I think I have been to every ERE Expo since the dawn of the Internet, but Dave and crew outdid themselves in Florida this year. It was filled with fresh faces, new ideas, and a new take on some lingering problems.
But the big news flash is that even with all of the new tools, hiring top talent is not getting any easier for anybody. In fact, it will be getting harder as the supply of the top-talent labor pool begins to decline as demand increases. Worse, the Internet has profoundly increased workforce mobility, and now everyone is looking. So expect turnover to increase. With this in mind, here is some critical advice:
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- Even if you’re now hiring enough top people, don’t rest on your laurels. With everybody accelerating their sourcing efforts, you’ll have to become more innovative and work harder just to maintain whatever competitive edge you have.
- If you believe you’re making progress but are not quite there yet, you’ll have to intensify your efforts just to stay even.
- If things are getting worse, you must do something massively different ó fast.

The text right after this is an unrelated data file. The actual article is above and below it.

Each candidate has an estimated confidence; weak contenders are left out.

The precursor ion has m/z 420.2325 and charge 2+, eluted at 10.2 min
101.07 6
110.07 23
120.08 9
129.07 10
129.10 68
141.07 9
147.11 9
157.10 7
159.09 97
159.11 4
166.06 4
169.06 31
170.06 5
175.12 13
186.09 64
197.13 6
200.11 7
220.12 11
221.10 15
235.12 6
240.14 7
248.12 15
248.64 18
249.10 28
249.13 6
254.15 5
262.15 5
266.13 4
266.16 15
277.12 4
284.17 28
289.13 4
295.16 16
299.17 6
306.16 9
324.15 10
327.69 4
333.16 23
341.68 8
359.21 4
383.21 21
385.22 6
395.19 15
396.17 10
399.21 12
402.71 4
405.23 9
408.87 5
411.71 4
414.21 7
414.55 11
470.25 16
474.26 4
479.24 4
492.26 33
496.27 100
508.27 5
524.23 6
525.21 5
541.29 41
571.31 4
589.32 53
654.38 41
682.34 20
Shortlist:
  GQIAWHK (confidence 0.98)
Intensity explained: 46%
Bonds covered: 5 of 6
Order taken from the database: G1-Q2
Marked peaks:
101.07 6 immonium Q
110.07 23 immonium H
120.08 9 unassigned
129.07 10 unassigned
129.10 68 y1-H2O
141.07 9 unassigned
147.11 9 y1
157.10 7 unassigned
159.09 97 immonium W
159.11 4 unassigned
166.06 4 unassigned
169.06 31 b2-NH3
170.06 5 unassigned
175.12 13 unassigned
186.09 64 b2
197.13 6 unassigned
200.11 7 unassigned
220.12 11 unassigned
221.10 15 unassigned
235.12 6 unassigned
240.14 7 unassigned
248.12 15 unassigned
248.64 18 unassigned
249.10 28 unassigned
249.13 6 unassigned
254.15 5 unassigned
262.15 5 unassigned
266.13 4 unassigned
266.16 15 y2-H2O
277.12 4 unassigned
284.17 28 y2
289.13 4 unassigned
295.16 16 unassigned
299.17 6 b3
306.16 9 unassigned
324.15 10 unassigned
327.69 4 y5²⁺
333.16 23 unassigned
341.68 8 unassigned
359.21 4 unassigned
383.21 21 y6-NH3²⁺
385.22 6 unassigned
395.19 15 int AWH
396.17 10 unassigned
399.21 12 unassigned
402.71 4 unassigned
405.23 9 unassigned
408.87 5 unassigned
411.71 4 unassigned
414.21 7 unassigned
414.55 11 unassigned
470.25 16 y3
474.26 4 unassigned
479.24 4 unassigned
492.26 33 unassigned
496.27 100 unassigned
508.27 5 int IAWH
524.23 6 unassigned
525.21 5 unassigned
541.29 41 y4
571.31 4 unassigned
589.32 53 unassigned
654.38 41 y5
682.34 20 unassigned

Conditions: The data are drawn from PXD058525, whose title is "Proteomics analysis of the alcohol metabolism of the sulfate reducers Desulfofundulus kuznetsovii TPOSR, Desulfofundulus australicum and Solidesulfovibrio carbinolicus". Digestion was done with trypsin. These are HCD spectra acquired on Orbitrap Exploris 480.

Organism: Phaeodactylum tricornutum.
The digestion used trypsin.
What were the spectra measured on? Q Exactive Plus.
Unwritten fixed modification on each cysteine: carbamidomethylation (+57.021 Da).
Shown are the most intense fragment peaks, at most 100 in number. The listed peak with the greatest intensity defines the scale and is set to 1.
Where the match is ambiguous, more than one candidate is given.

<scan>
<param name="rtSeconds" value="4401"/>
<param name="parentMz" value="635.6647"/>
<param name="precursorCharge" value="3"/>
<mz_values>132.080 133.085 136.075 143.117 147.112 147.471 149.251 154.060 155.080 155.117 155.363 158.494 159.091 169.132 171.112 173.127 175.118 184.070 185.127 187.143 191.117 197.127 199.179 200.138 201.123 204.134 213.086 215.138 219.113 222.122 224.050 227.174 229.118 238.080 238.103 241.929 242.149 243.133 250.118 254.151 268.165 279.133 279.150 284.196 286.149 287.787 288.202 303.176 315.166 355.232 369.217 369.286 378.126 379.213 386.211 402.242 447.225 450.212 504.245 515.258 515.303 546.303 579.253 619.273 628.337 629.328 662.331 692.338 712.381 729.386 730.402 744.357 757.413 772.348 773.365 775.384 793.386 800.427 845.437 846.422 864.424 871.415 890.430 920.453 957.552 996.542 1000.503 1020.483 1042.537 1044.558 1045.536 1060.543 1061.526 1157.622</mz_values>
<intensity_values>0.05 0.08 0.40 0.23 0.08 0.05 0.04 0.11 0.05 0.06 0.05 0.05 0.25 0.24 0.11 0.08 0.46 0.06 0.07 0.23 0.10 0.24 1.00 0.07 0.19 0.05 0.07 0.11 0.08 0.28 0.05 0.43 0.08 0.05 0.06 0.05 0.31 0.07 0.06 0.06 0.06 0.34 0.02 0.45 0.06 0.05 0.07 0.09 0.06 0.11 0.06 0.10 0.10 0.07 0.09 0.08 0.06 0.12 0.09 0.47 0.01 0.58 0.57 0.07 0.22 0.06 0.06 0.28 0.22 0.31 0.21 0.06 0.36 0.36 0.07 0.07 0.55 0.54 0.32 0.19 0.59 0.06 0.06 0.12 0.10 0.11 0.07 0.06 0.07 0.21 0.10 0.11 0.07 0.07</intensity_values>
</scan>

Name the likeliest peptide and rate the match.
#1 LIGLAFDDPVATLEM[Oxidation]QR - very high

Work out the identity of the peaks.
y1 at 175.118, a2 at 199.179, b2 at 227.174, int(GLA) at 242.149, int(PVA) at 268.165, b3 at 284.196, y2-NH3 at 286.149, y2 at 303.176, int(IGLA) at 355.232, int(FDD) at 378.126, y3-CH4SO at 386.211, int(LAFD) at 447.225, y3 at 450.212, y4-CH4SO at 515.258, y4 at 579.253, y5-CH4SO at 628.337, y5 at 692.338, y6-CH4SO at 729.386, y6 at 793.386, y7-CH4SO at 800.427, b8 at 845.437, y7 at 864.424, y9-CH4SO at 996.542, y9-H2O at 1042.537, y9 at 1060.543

Here’s my quick take on some of the important ideas that were presented and discussed both during the Expo and into the wee hours of the morning.
- Anarchy plus bureaucracy yields chaos. While a Lone Ranger model might be appropriate for a third-party recruiter where you can cherry-pick jobs, permitting every recruiter in a corporate environment to do their thing is not a workable or scalable business process. This is akin to anarchy. Making matters worse are hiring managers who all interview differently, and members of the interviewing team who rarely agree on real job needs. This is chaos. Now overlay this with a misguided HR bureaucracy using the wrong controls and meaningless metrics. If this picture resembles your corporate recruiting department, there are only a few options available if you want to get better: civil war, revolution, or dictatorship. Regardless of the path you choose, don’t put a bureaucrat in charge. A dictator may be more appropriate for the short term.
- Recruiting is marketing. Seth Godin’s keynote speech set the tone ó if you want to hire top people, your jobs must stand out from the crowd, they must offer a compelling value proposition, and they must be designed to draw people in, not weed them out. If you’re doing what everyone else is doing, you don’t stand a chance of hiring the top 10% to 15%. So the key is to be different. I guess the real point here is that great sourcing starts with great advertising. If you’re not now seeing enough top people, this could be your problem.